Reintegrating yourself to the flow of every day civilian life is a universal struggle faced by all former military personnel. Though there are countless hardships you will face in your return from the military, many of them are not as difficult as you have been led to believe.

 

One of the primary concerns faced by individuals and their families upon their discharge from the military is the task of finding a new job in the civilian world, a world that is very different from the one that all soldiers and their families have come to know. When it comes to beginning your post-military career it is imperative that you develop the ability to see through the endless streams of myths that circulate around the dreaded task of job-hunting. To help you through this process I have compiled a list of what I believe are four of the most daunting myths when it comes to job-hunting for former soldiers and their spouses, followed by how each one of them is false.

 

Myth #1: The most qualified candidates always get the job.

Truth: This myth is exceptionally effective in discouraging veterans and spouses from even applying for some jobs because there are a lot of jobs within the military that do not provide very many essential job skills for the civilian world, and many military spouses spend years or even decades without a job while their spouse is enlisted. However, the notion that the only qualities companies look for in new employees are job skills is simply false. Robert Half International provided research to support this fact stating that, “46% of executives say they rely heavily on instinct when making hiring decisions, and 49% follow their gut at least some of the time.”

 

Myth #2: It’s too difficult to find non-military jobs after I’ve been in the military for so long.

Truth: While the change from military to civilian life is immensely difficult, it is a change that most veterans and their families will have to go through, and as such it is important to remember that as the difficult task of finding a job after the military is incomparable to the difficult tasks that you faced as a soldier or while your husband/wife was away on deployment. You should consider utilizing the services of a recruiting firm such as Recruit Military, where they offer help with writing resumes, online job boards, and host job fairs across the country.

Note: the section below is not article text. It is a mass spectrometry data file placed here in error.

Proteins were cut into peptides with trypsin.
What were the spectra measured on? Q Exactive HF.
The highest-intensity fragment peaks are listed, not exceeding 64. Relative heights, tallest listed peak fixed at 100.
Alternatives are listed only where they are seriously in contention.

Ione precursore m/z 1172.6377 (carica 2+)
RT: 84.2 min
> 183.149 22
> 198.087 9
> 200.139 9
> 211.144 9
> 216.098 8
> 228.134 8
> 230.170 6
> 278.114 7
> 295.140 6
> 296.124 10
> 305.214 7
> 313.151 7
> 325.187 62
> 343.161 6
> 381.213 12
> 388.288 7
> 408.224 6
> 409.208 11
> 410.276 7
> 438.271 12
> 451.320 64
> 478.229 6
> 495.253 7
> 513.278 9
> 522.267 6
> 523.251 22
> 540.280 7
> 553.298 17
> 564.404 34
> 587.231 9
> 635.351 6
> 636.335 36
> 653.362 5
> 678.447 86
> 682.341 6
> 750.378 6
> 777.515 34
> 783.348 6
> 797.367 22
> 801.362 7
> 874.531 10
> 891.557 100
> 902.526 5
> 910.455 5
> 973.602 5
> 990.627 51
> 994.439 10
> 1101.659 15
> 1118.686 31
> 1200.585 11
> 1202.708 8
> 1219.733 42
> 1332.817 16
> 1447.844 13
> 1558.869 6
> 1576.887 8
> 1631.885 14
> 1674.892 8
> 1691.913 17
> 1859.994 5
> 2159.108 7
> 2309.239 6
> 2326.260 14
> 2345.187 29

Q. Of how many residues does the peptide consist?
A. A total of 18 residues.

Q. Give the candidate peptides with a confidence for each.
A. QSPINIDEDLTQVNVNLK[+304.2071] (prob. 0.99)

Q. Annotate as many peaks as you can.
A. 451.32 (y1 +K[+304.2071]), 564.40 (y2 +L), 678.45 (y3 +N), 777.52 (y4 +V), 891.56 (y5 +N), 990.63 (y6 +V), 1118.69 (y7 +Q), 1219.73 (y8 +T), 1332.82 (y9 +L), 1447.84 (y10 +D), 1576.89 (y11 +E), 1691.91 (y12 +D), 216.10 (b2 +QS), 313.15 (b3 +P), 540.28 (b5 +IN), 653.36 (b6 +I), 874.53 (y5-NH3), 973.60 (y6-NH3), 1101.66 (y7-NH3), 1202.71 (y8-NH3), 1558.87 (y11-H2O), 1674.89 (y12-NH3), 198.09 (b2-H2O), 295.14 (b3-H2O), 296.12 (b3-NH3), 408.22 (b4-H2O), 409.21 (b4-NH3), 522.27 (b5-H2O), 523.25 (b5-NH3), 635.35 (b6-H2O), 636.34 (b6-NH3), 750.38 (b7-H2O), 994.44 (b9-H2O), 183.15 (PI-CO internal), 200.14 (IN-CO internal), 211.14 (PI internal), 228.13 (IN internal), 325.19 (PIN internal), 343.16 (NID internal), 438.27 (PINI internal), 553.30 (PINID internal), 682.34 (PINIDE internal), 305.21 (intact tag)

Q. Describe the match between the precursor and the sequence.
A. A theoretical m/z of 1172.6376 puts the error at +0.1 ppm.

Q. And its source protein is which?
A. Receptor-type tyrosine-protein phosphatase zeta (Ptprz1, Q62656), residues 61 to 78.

Myth #3: Asking someone for a referral is time-consuming and annoys them.

Truth: While asking someone for a referral can be time-consuming, it is far less time-consuming than filling out endless applications which, without any references, are unlikely to ever elicit a response. Furthermore, if the people that you are considering asking for a reference from would view trying to help you as “annoying”, then those people are not people that you should ask for references from. In order to streamline the referral process, many companies have even started to partner with services such as JIBE, a mobile recruiting company that uses your social networking sites to connect to referrals.

 

Myth #4: The types of jobs a veteran can get are limited and hard to find.

Truth: There are no jobs that can legally bar someone from employment solely due to the fact that have served in the military, therefore, the types of jobs a veteran can get are exactly as plentiful and easy to find as the jobs anyone else can get. Furthermore, most companies are actually rewarded for hiring former service-members in addition the reward they will receive by hiring a veteran: a hard-working, dedicated, mature, and professional employee.

 

 

Emma is a mid 20-something year old with a passion for life, love, fitness, and helping others. She loves to be active and get involved in as many sport and community activities as possible. Emma is currently studying to become a Career & Life Coach, and loves to network with people from around the world! Check out Emma’s blog at http://smileasithappens.blogspot.com/

 

This has been one effing summer…

19 Jun

Man has been suffering from a terrible side effect from a medication, that unfortunately has a very long half life. This side effect took more than two weeks to correctly diagnose. I can’t tell you how many times we were in the ER, doctor’s offices, and umpteen calls to the nurse before the issue was finally diagnosed. 

This has basically consumed my summer break thus far. I am not sure I have ever been more exhausted than when we were in the thick of the symptoms a couple of weeks ago. Both Man and I were walking Zombies and he didn’t want me leaving his side, or the house. It was as if he was scared to be without me. That meant I wasn’t able to get out even to go to the grocery store. 

Anyway, he is seemingly on the mend and I have spent a few hours in my pool. We are starting to finish the work on our kitchen that I started last summer. I’ll be excited to have it completed. 

The rest of the summer doesn’t seem to hold much of anything to look forward to, but I will take low key over what we have had thus far.